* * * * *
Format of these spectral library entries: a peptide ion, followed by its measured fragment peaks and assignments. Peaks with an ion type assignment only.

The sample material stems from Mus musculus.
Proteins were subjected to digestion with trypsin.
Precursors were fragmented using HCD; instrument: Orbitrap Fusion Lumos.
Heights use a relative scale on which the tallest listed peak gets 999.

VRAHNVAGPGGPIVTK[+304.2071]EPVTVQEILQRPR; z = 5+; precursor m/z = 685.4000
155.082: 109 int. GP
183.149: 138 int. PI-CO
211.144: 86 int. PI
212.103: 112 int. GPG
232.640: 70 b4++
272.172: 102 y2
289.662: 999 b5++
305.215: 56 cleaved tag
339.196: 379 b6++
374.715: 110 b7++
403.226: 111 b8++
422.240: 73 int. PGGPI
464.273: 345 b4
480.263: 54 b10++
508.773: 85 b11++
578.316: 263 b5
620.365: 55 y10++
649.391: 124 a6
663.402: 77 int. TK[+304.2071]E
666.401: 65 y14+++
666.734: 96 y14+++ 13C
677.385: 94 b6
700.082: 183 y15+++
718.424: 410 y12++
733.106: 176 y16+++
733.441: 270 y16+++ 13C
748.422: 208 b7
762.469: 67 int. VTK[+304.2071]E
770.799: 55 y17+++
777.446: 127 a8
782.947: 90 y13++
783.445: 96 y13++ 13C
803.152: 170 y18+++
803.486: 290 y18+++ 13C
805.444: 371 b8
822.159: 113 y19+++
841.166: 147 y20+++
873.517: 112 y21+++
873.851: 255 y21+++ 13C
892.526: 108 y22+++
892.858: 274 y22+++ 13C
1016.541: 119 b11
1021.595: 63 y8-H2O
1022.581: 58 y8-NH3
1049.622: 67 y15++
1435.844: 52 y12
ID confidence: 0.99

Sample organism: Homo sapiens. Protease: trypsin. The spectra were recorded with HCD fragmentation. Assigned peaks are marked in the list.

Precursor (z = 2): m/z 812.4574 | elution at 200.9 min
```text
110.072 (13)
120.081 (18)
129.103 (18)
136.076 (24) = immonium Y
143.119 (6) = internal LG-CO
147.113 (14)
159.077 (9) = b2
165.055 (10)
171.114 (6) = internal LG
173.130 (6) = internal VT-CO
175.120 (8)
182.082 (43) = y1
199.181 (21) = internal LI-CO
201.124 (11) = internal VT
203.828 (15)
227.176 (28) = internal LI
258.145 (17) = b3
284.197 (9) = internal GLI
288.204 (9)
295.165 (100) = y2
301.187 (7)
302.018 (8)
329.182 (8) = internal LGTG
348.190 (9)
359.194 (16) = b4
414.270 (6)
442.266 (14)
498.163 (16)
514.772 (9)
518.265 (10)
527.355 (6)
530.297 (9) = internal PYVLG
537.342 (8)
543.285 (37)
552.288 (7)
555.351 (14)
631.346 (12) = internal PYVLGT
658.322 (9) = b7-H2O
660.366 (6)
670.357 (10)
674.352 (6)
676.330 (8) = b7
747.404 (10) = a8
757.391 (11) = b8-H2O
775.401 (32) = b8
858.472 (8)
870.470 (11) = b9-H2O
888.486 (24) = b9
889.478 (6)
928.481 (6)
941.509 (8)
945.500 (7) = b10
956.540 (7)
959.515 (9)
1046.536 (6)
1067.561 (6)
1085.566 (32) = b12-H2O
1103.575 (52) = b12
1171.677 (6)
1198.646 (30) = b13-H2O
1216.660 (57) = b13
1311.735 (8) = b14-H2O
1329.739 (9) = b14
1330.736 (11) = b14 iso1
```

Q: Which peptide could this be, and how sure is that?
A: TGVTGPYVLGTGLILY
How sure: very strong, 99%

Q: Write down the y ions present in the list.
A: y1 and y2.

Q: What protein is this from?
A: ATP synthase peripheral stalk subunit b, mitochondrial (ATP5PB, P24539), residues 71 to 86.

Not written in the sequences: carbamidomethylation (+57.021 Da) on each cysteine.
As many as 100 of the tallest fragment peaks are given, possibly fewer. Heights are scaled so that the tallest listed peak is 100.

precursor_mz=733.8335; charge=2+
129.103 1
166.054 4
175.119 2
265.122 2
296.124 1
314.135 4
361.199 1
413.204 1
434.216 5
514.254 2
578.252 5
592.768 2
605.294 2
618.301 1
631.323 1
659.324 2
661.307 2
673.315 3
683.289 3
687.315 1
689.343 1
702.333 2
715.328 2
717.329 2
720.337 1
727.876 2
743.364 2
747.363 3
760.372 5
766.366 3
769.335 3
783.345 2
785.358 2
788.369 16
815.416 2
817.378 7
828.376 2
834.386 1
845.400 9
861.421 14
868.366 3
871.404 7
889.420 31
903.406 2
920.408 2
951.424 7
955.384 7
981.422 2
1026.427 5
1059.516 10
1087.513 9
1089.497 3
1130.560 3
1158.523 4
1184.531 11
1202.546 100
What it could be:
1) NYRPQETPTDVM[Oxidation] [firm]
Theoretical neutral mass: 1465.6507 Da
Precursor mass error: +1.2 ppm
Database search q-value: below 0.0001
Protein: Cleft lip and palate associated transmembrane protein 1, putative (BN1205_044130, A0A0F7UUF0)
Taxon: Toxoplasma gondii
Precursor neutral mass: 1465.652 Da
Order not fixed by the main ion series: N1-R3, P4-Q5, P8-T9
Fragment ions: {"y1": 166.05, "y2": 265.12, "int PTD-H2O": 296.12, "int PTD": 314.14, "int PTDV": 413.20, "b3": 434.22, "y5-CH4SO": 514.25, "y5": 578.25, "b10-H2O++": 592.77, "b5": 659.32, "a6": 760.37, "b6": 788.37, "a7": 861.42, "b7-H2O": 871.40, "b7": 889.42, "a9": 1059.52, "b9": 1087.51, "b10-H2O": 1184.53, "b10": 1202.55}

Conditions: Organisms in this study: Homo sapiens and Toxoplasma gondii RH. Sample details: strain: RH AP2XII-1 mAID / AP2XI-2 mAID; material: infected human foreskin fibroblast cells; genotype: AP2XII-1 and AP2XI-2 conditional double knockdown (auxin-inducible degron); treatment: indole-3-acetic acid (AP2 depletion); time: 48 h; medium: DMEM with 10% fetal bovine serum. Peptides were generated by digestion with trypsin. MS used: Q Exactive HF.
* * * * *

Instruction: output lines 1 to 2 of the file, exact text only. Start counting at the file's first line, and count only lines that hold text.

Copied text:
Format of these spectral library entries: a peptide ion, followed by its measured fragment peaks and assignments. Peaks with an ion type assignment only.

The sample material stems from Mus musculus.